Amnesty International
Organization profile published 1982

Year Published:  1982  
Resource Type:  Organization
Cx Number:  CX2487

Abstract:  Amnesty International (A.I.) is a worldwide, independent, human rights movement which works impartially for the release of "prisoners of conscience" - men and women detained anywhere for their beliefs, colour,ethnic origin, sex, religion or language, provided they have neither used nor advocated violence. The organization opposes torture and the death penalty in all cases without reservation, and advocates fair and prompt trials for all political prisoners.
Working through local 'adoption groups' (more than 2,400 in 40 countries) which work on behalf of prisoners of conscience, members participate in letter-writing campaigns and urgent action appeals on behalf of individuals, and campaigns mounted on particular issues (e. g., torture, children, disappearances).
A vital part of A.I. 's work is the careful documentation of the nature and extent of human rights violations on a country-by-country and/or issue basis. The results of its investigative missions are published in its "Annual Report", a regular newsletter, and special reports. For example, the recently-issued "Guatemala: A Government Program of Political Murder" (32 pp.) provides conclusive evidence that, despite official disavowals, the government of the country is directly implicated in a deliberate, arbitrary, and massive program of torture, murder and disappearances.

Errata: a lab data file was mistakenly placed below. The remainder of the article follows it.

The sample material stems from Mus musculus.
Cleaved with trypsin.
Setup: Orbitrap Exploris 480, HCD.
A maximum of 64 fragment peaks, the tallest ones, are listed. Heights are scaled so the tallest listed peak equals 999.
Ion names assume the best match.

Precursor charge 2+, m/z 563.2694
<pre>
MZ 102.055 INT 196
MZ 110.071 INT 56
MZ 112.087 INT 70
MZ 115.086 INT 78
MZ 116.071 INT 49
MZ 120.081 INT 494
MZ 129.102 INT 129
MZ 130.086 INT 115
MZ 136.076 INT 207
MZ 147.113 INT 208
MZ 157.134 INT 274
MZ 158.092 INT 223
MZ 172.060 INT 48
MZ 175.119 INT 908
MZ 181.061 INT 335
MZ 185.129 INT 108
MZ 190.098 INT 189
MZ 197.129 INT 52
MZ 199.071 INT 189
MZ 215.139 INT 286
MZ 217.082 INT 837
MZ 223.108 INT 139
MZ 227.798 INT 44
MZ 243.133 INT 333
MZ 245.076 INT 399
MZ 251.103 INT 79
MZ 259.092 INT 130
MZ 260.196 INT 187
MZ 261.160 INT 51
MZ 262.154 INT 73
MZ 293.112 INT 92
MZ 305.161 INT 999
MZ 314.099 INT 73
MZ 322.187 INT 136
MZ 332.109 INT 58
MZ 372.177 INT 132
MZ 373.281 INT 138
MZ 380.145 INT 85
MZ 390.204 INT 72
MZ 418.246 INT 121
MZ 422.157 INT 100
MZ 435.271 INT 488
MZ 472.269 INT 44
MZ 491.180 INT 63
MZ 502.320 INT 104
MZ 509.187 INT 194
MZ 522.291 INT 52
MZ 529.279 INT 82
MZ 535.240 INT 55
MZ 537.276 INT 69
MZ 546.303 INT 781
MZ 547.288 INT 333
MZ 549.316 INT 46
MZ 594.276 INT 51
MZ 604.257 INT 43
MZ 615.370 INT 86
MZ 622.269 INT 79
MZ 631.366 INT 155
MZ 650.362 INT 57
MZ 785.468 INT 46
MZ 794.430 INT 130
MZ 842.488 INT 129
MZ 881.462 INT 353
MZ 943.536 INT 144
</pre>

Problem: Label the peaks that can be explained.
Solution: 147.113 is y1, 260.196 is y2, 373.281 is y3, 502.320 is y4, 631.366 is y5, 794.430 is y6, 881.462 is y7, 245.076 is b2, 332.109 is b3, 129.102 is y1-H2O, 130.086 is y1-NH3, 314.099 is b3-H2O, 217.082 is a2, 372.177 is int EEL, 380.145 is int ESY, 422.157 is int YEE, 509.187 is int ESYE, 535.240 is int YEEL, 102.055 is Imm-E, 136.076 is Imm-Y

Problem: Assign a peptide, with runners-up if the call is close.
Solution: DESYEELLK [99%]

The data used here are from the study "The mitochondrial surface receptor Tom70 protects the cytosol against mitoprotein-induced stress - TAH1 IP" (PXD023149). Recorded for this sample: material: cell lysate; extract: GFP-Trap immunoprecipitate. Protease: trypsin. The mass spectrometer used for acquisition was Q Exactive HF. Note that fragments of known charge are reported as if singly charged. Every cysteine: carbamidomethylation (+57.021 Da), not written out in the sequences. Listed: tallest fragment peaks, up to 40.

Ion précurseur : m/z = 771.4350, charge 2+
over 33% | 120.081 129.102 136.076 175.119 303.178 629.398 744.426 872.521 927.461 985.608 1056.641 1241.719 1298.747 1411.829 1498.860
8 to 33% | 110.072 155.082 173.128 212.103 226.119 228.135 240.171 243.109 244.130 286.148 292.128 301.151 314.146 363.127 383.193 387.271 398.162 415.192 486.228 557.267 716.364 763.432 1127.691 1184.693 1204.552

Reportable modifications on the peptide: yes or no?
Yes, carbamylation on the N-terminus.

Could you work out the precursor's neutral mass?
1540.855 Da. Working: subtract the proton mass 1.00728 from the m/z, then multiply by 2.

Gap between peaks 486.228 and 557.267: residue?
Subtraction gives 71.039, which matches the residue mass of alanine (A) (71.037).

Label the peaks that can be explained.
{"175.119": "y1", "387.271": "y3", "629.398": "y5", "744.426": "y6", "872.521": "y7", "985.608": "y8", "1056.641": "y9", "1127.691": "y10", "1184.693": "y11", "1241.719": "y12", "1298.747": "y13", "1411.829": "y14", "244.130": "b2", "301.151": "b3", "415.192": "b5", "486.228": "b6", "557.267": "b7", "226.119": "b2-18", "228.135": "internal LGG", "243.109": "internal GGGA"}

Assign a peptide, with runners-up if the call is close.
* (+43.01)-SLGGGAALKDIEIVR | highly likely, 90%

"Disappearances: A Workbook" (168 pp.,$5.50), issued in April, 1981, provides extensive background information on a tactic which has become widely used in South and Central America since the mid-1970's. A "disappearance" occurs when someone is apprehended by a government or its security forces, but the detention is never acknowledged.
"The Army in Rural Colombia: Arbitrary Detention, Torture and Summary Execution" was issued in November, 1981 as an Amnesty International special briefing. Reports of systematic mass killings were published in March, 1982 in a special supplement to the "Newsletter", following an A.I. fact-finding mission.Disappearances and torture used by government forces in El Salvador and directed against people not involved in guerilla activities but simply resident in areas targeted for security operations were recorded.
Similarily, an A.I. circular, issued in November, 1981, outlined the general picture of the prevailing situation regarding human rights violations in Bolivia following the assumption of power by President Torrelio in September, 1981.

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